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Today's farm-raised furbearers are among the world's best cared-for animals. Good nutrition, comfortable housing and prompt veterinary care have resulted in domestic animals very well suited to the farm environment. Precise attention to animal care has enabled North American farmers to produce the finest quality fur in the world.

In 1994, family fur farms in North America produces approximately 3.3 million mink and fox pelts with a value of nearly $113 million. The U.S. produces about 10% of the world's mink supply, while Canada accounts for another 4 percent. Much of this fur is exported to other parts of the world. There are about 1,200 mink and fox farms in North America. Many more mink are raised than foxes, and mink farms are generally larger operations than fox farms.


Most fur farms in North America are family businesses, often operated by two or three generations of the same family. Today's young fur farmer generally has a college degree in agriculture, biology or business. Virtually every fur farmer begins by serving at least a one-year apprenticeship on a well-established farm to learn the complete annual fur production cycle.

Life on a fur farm revolves around the natural reproductive cycle of the animals. Fox and mink breed in February and March respectively, and their young are born in April and May. There are generally four active kits in each litter. Young mink and fox are weaned at six to eight weeks old. Fur farmers vaccinate their young kits for botulism, distemper, enteritis, and if needed, pneumonia. The animals molt in late summer and early fall after which they produce their winter fur. They are harvested as mature animals at full prime in late November and December.

While the typical life expectancy of a mink in the wild is 1.6 years, the average lifespan of a farm-raised mink is 1.7 years, even allowing for harvest. The healthiest and most fecund animals are retained as breeding stock, with an average lifespan of four to five years.

North American mink and fox farmers are strongly committed to the ethic of humane care. To promote good animal husbandry and humane farm management practices, they have developed comprehensive standards of practice. Created in consultation with veterinarians and animal scientists, the standards contain guidelines for farm management; accommodations; food and watering systems; health and disease control; environmental quality; transport of live mink; and euthanasia. The standards are administered in the United States by the Animal Welfare Committee of Fur Commission USA (FCUSA), and in Canada by the Canada Mink Breeders Association. They are periodically revised to reflect the most current knowledge of animal care and the most humane management techniques.


Humane euthanasia techniques practiced on fur farms are those recommended by the American Veterinary Medical Association in the United States and by the Guelph University Research Facility in Canada.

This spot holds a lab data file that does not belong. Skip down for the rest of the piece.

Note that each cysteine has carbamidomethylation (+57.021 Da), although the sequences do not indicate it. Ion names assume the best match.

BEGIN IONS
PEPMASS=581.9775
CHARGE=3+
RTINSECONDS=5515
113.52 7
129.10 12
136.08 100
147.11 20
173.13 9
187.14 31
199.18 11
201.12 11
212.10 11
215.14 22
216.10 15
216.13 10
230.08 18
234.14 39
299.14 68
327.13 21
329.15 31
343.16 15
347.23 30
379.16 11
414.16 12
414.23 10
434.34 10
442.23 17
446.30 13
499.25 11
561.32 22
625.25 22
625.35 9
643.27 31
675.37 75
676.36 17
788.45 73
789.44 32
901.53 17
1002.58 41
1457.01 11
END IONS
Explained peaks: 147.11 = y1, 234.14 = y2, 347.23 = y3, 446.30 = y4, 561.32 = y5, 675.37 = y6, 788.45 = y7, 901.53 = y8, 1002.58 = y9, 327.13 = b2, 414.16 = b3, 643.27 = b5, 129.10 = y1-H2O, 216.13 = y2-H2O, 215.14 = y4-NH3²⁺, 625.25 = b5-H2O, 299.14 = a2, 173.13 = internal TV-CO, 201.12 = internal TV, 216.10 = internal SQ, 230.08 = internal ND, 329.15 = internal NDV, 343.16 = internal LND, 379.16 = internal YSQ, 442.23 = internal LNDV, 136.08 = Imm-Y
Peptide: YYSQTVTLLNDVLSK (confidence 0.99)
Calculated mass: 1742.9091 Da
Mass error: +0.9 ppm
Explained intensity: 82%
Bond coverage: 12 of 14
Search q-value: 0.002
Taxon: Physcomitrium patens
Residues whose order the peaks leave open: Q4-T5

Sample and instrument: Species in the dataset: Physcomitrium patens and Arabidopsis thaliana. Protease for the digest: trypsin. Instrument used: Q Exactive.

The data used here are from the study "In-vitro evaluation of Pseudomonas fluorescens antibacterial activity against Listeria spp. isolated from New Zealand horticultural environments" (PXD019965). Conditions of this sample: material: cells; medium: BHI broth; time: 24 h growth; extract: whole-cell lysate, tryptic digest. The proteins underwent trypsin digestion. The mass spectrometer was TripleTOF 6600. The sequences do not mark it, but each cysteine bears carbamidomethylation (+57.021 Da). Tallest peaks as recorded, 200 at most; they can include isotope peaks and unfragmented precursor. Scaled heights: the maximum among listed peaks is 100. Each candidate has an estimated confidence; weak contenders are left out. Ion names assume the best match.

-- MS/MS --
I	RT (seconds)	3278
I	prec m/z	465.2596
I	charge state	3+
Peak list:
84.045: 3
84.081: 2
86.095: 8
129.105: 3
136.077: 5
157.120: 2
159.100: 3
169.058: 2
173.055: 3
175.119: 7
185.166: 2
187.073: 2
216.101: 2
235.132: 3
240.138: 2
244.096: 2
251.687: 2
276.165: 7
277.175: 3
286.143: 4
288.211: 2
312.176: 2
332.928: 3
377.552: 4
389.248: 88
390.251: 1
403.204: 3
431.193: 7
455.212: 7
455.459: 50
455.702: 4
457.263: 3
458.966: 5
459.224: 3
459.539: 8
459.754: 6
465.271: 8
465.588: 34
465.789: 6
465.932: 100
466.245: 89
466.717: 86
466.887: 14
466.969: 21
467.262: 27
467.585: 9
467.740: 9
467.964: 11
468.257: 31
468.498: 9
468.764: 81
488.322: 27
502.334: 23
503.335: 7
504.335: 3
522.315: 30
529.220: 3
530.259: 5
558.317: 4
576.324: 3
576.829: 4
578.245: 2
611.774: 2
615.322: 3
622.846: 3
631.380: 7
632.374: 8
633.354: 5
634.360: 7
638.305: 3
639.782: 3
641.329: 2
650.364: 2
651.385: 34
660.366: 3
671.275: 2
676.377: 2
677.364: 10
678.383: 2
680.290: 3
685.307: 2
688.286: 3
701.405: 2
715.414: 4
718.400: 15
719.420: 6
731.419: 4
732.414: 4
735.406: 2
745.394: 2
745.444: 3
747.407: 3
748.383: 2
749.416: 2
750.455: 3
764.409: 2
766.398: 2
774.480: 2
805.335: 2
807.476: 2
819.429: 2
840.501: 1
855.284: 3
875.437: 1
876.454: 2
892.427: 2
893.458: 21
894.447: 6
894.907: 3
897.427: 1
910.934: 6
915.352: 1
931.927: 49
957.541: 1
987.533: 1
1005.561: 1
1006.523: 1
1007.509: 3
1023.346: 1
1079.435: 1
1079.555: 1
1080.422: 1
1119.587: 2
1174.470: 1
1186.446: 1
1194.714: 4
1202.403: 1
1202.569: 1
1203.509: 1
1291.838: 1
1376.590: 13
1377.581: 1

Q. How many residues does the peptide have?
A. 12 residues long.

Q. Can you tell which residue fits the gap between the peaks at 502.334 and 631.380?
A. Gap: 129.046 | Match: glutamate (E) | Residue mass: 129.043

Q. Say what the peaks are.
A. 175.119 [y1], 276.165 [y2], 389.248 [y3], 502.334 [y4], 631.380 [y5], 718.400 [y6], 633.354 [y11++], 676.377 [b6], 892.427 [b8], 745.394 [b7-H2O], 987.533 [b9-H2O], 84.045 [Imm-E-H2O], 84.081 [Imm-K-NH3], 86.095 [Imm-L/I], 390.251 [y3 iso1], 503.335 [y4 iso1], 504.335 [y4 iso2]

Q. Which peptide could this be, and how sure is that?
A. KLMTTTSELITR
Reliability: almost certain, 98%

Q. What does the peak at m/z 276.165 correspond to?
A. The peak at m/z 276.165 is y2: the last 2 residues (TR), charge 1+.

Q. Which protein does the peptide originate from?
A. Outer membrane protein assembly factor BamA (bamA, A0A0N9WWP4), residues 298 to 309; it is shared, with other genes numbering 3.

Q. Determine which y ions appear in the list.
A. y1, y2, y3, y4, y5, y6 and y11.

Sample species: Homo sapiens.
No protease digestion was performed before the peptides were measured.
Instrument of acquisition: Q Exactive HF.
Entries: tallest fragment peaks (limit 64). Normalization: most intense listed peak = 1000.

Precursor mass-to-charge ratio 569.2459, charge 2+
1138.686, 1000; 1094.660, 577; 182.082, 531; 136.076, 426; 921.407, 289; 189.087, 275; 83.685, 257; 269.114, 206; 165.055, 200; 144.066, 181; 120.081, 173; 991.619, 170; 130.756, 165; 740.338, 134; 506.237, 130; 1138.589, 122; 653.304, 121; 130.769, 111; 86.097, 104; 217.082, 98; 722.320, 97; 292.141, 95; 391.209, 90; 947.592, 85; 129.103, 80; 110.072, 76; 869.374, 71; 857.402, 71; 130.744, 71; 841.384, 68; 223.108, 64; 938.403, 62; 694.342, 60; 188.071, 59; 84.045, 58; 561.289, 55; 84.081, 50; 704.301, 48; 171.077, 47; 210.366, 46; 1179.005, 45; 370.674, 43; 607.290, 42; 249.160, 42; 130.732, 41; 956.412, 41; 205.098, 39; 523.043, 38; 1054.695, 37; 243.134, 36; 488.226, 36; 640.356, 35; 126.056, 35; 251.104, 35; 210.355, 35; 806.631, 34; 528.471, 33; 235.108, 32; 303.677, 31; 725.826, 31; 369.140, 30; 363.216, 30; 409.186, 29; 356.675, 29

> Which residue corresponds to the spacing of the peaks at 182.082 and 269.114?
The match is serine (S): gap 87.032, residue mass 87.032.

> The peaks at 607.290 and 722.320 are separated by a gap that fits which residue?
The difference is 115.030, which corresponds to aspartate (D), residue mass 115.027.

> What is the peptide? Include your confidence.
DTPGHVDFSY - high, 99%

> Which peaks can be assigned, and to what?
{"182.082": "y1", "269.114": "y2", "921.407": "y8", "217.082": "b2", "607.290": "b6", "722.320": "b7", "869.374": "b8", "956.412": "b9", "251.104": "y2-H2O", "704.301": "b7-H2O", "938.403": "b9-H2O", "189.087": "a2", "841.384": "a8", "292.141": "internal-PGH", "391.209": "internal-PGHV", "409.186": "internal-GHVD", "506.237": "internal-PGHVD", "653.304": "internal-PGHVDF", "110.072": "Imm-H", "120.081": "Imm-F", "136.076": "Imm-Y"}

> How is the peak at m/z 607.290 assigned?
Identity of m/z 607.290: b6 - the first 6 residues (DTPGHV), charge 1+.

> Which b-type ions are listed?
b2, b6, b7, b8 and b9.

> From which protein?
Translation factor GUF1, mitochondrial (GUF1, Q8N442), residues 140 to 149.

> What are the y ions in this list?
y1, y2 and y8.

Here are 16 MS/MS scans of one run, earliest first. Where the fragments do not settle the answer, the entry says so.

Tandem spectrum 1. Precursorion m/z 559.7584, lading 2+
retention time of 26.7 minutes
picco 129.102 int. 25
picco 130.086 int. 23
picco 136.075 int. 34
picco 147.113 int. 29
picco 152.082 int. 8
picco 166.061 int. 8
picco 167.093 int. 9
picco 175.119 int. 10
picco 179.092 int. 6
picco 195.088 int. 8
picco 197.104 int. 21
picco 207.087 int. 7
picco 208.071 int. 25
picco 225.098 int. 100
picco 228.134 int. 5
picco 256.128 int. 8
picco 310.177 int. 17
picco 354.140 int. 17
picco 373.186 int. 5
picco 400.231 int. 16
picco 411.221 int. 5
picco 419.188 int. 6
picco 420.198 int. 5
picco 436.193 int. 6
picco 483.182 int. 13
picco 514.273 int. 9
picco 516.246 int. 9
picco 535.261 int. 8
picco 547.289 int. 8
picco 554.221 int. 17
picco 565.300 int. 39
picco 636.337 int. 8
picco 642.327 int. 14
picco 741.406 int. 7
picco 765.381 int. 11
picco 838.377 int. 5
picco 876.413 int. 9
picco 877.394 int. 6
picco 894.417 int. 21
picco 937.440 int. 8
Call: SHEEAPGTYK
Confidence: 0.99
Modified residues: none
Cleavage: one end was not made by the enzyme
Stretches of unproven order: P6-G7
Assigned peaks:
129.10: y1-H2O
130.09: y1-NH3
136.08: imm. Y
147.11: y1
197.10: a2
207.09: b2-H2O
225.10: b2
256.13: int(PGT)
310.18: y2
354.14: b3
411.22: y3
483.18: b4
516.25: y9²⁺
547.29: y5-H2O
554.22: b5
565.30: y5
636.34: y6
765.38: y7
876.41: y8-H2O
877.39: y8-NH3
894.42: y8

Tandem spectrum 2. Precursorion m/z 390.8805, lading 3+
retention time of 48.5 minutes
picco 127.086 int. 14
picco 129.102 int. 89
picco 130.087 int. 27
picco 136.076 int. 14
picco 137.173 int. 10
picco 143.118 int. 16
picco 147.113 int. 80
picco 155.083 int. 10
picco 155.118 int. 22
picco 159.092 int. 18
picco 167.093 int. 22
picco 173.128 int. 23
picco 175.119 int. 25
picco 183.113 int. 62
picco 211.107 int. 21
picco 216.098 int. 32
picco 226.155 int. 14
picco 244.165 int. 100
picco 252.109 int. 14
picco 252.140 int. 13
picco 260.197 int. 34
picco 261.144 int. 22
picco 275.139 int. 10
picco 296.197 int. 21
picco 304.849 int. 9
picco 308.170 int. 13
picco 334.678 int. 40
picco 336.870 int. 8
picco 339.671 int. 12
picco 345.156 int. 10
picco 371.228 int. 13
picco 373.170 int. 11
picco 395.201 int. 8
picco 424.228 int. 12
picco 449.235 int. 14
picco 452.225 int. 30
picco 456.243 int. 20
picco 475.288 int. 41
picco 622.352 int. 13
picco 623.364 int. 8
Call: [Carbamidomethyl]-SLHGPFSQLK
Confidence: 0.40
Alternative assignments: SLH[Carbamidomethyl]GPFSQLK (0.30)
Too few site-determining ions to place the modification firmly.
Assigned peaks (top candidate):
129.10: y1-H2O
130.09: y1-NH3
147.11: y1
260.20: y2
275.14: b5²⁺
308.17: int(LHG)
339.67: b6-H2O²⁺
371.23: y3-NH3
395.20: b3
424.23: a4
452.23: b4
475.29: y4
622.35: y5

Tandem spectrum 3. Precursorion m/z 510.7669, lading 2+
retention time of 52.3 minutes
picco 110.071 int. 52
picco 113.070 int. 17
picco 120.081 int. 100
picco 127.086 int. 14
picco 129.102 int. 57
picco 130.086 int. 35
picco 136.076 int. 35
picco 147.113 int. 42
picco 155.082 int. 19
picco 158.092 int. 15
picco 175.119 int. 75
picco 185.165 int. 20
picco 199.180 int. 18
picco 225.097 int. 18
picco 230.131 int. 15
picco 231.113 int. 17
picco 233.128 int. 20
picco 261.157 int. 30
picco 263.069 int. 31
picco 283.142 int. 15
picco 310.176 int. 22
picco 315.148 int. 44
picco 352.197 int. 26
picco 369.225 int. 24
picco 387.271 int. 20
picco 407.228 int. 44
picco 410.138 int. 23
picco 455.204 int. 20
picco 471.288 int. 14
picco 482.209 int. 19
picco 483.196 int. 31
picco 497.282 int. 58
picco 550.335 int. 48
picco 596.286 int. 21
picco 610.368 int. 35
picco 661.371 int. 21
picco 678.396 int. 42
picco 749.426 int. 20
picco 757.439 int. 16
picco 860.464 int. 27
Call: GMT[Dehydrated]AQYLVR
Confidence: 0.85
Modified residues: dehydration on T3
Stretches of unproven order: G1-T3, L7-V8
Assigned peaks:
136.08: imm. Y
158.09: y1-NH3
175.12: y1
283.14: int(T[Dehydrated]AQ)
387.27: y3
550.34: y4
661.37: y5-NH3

The ONLY method of euthanasia for mink certified by FCUSA Animal Welfare Committee is pure carbon monoxide or carbon dioxide bottled gas. The animals are immediately rendered unconscious and die without stress or pain. Due to the larger physical size of fox, the American Veterinary Medical Association approves lethal injection as the most humane method. This is the ONLY method recommended by the FCUSA Animal Welfare Committee. These are the same methods used by many local humane shelters. In the United States, the U.S. Department of Agriculture (USDA) includes fur farming in annual agriculture production statistics and reports, as do most state agriculture departments. In Canada, fur farming is licensed and regulated by the provincial departments of agriculture.

Beautiful, warm, durable fur is just one of the byproducts of fur farming. The entire animal is used. Mink meat is processed to become protein meal, a basic ingredient in pet and animal feeds. In mink, the layer of fat between the pelt and carcass produces mink oil, an important ingredient in hypoallergenic soaps, cosmetics and hair care products. Mink oil is also used as a lubricant for fine leathers to keep them soft and supple. Nutrient-rich manure from fur farms, an environmentally preferable alternative to chemicals, is in heavy demand as natural fertilizer for crop fields.


Fur farmers are committed to the humane care and responsible treatment of their animals. Their success depends on it. As any animal owner knows, the condition of the fur is one of the clearest indications of a healthy, well-cared-for animal. Since a fur farmer's livelihood comes from producing top-quality fur, the well-being of his animals is a prime concern. But more than this, only a person who has a genuine love of animals and a deep concern for their welfare becomes a fur farmer.


The fur industry's Merit Award program was one of the first formalized humane care certification programs in U.S. agriculture. In consultation with veterinarians, animal scientists, wildlife biologists and farmers, the industry developed a set of rigorous standards for the humane production of farm-raised furbearing animals. Farms meeting the standards receive a Merit Award certification only after an independent licensed veterinarian has completed a comprehensive inspection to verify compliance. Nearly 95% of U.S. mink production comes from certified farms.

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Palms & Company, Inc. Founded 1934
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